The International Trade Commission has released The Year in Trade 2016, its annual review of the previous year’s trade-related activities. This report includes information on (a) antidumping, countervailing, safeguard, intellectual property rights infringement, and section 301 investigations; (b) the operation of trade preference programs; (c) significant activities in the World Trade Organization, the Organization for Economic Cooperation and Development, and the Asia-Pacific Economic Cooperation forum; (d) negotiations on an Environmental Goods Agreement, a Trade in Services Agreement, and the Transatlantic Trade and Investment Partnership; (e) NAFTA and other free trade agreements already in effect; (f) bilateral trade issues with major trading partners such as the European Union, Canada, China, Mexico, Japan, Korea, Taiwan, Brazil and India; and (g) U.S. trade in goods and services.

Highlights of the 2016 report include the following.

AD/CV. The ITC instituted 36 new AD injury investigations and made 35 preliminary determinations and 41 final determinations, and AD duty orders were issued on eight products from 16 countries. Sixteen new preliminary CV injury investigations were launched, with 14 preliminary and 25 final determinations, and CV duty orders were issued on seven products from seven countries. The ITC instituted 53 sunset reviews of existing AD and CV duty orders and suspension agreements and completed 53, resulting in 47 orders being continued for up to five additional years.

IPR Infringement. There were 122 active section 337 investigations and ancillary proceedings, 80 of which were new. Approximately 30 percent of active investigations involved telecommunications and computer equipment, followed by small consumer items (14 percent), automotive, transportation, and manufacturing products (11 percent), pharmaceuticals and medical devices (11 percent), and consumer electronics (seven percent). A total of 66 investigations and ancillary proceedings were completed, resulting in three general exclusion orders, nine limited exclusion orders, and 11 cease and desist orders.

GSP. U.S. imports under the Generalized System of Preferences increased 5.6 percent to $18.7 billion, accounting for 9.3 percent of total U.S. imports from GSP beneficiary countries and 0.9 percent of total U.S. imports. The top five beneficiary countries (India, Thailand, Brazil, Indonesia, and the Philippines) accounted for 75 percent of GSP imports. Burma’s eligibility for GSP benefits was reinstated.

AGOA. Thirty-eight sub-Saharan African countries were eligible for benefits under the African Growth and Opportunity Act and 28 were eligible for AGOA textile and apparel benefits. Burundi’s designation as an AGOA beneficiary was terminated and a determination was made to reinstate AGOA eligibility for the Central African Republic.

Imports entering the U.S. exclusively under AGOA (excluding GSP) increased 17.8 percent to $9.4 billion. The top two major petroleum-producing AGOA beneficiary countries, Nigeria and Angola, both experienced increases in the value and quantity of their exports of crude petroleum to the U.S. under AGOA.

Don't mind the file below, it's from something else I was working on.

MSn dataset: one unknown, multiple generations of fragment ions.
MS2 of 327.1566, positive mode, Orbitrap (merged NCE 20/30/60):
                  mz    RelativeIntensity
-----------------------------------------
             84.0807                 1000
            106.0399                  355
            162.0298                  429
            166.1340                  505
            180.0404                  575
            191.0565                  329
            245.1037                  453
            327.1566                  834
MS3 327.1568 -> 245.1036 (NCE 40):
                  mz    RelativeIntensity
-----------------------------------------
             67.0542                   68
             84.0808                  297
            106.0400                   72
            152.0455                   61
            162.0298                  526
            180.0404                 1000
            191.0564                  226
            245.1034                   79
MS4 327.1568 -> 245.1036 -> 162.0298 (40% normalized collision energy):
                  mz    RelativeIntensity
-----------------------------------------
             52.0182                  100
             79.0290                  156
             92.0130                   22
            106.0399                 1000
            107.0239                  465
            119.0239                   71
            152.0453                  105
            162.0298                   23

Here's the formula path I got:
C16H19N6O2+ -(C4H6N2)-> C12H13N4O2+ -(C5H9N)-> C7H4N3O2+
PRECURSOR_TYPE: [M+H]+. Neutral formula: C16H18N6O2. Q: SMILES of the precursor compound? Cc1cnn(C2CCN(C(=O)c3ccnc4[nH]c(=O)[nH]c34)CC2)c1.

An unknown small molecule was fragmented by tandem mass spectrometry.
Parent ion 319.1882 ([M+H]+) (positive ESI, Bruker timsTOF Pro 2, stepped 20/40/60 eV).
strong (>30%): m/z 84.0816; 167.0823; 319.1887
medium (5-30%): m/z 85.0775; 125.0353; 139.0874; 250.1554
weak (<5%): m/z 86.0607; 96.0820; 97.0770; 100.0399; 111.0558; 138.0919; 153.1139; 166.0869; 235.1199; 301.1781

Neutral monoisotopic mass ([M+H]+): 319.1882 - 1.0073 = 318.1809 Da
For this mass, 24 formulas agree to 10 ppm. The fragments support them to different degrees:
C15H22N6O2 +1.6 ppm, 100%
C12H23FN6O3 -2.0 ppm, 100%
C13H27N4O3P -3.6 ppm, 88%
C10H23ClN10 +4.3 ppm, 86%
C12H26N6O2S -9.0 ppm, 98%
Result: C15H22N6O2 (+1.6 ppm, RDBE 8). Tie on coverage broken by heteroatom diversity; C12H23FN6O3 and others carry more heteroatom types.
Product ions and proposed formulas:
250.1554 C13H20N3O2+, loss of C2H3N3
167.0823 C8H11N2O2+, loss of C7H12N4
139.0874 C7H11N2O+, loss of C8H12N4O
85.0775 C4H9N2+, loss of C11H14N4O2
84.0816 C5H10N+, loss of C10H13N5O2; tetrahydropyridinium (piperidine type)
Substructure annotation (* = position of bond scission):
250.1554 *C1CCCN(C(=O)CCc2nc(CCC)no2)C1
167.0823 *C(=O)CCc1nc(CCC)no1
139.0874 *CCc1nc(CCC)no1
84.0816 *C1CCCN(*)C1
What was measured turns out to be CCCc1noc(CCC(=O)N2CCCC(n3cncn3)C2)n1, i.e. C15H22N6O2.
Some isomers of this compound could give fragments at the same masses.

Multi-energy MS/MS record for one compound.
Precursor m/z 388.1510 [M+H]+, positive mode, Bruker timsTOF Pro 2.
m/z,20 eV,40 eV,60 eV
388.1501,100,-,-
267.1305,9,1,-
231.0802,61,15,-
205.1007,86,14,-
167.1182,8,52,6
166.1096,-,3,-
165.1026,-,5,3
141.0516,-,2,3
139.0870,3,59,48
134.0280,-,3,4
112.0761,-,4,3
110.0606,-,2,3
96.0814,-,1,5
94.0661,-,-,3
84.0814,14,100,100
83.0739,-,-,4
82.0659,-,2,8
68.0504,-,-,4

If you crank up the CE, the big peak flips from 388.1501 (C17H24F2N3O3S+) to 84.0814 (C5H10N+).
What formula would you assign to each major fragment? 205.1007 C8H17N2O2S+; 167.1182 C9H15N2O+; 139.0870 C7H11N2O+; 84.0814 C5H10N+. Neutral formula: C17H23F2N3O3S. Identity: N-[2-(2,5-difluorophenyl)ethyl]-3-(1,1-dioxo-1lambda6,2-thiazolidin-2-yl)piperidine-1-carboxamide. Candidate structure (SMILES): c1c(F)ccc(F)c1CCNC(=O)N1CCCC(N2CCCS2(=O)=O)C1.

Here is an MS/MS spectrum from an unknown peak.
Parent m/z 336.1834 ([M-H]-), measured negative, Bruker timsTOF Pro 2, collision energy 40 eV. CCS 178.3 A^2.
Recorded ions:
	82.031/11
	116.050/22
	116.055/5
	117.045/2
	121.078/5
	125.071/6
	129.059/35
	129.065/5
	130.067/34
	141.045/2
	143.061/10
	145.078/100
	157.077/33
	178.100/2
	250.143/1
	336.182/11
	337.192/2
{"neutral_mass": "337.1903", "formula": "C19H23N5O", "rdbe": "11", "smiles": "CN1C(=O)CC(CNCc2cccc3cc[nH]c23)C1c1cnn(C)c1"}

Caribbean. Seventeen countries and dependent territories were eligible for preferences under the Caribbean Basin Economic Recovery Act and eight were eligible for Caribbean Basin Trade Partnership Act preferences. U.S. imports under CBERA fell 43.2 percent to $876 million, mainly reflecting a decline in U.S. imports of methanol, apparel, and crude petroleum, which are major imports from CBERA countries. Trinidad and Tobago remained the leading supplier of U.S. imports under CBERA at 43.8 percent of the total value, followed by Haiti at 36.3 percent and Jamaica at 8.6 percent. U.S. imports of apparel from Haiti fell 5.2 percent to $848.5 million but the value of such imports entering under the HOPE acts grew 7.5 percent to $535.0 million.

Trade with FTA Partners. Two-way goods trade between the U.S. and its FTA partners amounted to $1.4 trillion, or 39.1 percent of total U.S goods trade. Canada and Mexico accounted for 75.0 percent of this amount and the U.S. goods trade deficit with these countries fell by 1.2 percent to $75.3 billion. U.S. goods trade with other FTA partners declined 5.2 percent to $356.2 billion and the U.S. registered a $3.1 billion surplus in such trade, down 74.4 percent from 2015.

The value of U.S. imports entered under FTAs and subject to FTA duty reductions and eliminations rose 0.3 percent to $374.2 billion. Imports under FTAs accounted for 50 percent of total imports from FTA partners and 17.1 percent of total U.S. imports from the world. The largest increase in imports under an FTA was with Korea (95.3 percent), followed by Oman (35.8 percent) and Panama (31.9 percent).

WTO Dispute Settlement. Of the 17 new requests for dispute settlement consultations filed with the WTO, the U.S. was involved in three as the complainant and five as the respondent. There were eight new dispute settlement panels established, including one at the request of the U.S. and one against the U.S.

Trade Deficit. The value of goods exports fell 3.3 percent to $1.45 trillion while goods imports lost 2.6 percent to $2.19 trillion, resulting in an overall goods trade deficit of $735.5 billion. The U.S. registered trade surpluses in agricultural products ($9.3 billion) and services ($250.6 billion).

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